Assesses the impact of several forms of Jewish education upon composite measures of Jewish identity for teenagers and for their parents, controlling for each generation's parents' Jewishness and other factors.

      Findings: More intensive forms of Jewish education and longer durations of education exert more impact on Jewish identity than their counterparts.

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  • What Difference Does Day School Make? The Impact of Day School: A Comparative Analysis of Jewish College Students

    • by Fern Chertok, Leonard Saxe, et al, (2007) published by PEJE and Brandeis University

      The first national study exploring the near-term effects of a Jewish day school education. Comparing day school graduates to their non-day school peers. Findings: The study offers flattering conclusions for day schools in the areas of academic preparation in high school, academic performance in college, response to individual learning needs, integration into college life, Jewish campus involvement, and civic responsibility.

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  • Koschitzky Centre Strategic Plan

 

Jewish Camping

  • CAMP Works page – The Long Term Influences on Jewish Overnight Camp

    • Children who spend summers at Jewish camp are more likely to be involved in communal leadership, be engaged in Jewish causes, and be emotionally attached to Israel than those who did not.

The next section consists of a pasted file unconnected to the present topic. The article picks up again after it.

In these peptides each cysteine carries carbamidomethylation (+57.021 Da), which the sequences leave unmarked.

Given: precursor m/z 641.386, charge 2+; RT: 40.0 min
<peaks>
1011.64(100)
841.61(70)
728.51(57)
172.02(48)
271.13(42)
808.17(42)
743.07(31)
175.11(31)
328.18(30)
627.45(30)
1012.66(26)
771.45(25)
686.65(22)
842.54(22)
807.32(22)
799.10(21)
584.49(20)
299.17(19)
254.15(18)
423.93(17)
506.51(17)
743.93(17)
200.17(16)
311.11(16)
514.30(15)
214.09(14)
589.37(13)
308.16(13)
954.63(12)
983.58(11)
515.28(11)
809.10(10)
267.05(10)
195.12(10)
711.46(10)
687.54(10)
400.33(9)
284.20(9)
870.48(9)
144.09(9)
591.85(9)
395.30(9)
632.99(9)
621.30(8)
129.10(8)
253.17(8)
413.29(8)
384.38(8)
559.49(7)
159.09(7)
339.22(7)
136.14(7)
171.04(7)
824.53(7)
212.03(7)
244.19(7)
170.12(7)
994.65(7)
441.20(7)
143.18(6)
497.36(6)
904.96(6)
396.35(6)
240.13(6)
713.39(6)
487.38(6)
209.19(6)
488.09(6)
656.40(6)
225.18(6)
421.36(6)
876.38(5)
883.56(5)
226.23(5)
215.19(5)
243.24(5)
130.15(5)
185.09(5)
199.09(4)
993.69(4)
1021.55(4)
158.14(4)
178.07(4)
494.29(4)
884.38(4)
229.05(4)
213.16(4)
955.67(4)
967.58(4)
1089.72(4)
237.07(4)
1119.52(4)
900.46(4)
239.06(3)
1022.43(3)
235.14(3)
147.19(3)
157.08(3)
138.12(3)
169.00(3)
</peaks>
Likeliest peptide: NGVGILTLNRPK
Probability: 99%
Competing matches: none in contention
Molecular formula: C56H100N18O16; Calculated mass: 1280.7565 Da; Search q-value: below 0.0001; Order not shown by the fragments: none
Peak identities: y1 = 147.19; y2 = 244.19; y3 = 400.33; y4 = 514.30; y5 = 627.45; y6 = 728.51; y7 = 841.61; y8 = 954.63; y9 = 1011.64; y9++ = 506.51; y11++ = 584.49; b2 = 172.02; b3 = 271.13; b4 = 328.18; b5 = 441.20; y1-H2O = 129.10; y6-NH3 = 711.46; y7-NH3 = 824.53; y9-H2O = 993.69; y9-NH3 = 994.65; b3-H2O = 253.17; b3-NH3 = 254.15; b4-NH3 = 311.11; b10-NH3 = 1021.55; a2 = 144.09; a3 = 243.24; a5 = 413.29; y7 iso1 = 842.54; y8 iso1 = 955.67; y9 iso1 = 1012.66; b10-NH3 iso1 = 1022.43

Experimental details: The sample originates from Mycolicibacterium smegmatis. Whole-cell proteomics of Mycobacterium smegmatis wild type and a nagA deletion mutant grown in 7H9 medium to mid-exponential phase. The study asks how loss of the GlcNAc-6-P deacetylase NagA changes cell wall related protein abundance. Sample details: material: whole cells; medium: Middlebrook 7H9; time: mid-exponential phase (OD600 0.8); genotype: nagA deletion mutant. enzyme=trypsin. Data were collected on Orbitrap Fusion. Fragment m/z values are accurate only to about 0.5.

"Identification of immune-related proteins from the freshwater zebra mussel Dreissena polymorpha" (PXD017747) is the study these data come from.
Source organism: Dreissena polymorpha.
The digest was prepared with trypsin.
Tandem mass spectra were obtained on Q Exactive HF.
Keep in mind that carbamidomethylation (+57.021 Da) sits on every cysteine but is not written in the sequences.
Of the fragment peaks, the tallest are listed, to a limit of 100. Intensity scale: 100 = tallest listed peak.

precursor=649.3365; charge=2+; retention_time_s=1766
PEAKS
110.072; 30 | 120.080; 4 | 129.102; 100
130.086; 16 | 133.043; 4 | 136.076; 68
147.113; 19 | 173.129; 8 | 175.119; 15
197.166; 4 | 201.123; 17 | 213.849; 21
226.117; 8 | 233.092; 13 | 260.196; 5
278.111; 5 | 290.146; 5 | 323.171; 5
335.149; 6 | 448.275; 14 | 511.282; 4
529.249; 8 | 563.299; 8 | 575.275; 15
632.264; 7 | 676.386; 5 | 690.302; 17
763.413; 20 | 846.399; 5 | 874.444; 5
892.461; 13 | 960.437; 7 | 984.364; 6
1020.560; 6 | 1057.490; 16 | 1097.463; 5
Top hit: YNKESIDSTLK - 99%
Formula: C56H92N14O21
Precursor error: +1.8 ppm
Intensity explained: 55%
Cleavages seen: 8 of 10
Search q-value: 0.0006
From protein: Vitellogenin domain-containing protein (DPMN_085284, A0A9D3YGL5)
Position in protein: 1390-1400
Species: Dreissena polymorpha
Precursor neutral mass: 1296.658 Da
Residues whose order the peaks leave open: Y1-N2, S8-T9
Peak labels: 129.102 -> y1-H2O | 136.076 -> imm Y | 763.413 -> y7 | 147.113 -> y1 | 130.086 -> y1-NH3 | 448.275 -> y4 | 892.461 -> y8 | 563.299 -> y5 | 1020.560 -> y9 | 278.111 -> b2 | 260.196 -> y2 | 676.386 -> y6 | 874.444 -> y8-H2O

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  • Growing Jewish Camping from the Youngest Ages: The Development of Day and Residential Camp Pipelines

    • By Daniel Held. Ricci Postan, and Josh Satok, March 2016

      While Jewish camp leaders expressed that there are significant advantages to both day and residential camps in developing a pipeline between them, we found that in many cases - and as a field - the relationship is being treated ad-hoc, without coherent vision underlying their efforts or a clear strategy to move campers through the pipeline. Through dialogue with camp leaders, we identified six strategies to maximize a partnered camp relationship: having common culture, common summer staff, cross camp programming, cohesive systems and structures, market and recruit together, and pricing strategies.0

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  • Jewish Overnight Camps: A Study of the Greater Toronto Area Market

    • By Steven M. Cohen and Judith Veinstein, Spring 2009

      This report gives us the first clear understanding of how to communicate effectively with Toronto area Jewish families about the value and benefits of attending Jewish overnight camp. This study engaged more than 1,800 parents through qualitative consumer interviews in the Toronto area, and then through an online survey. Parents described the decision-making that contributes to their choice of summer plans for their children; this information was invaluable.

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Part-Time Jewish Education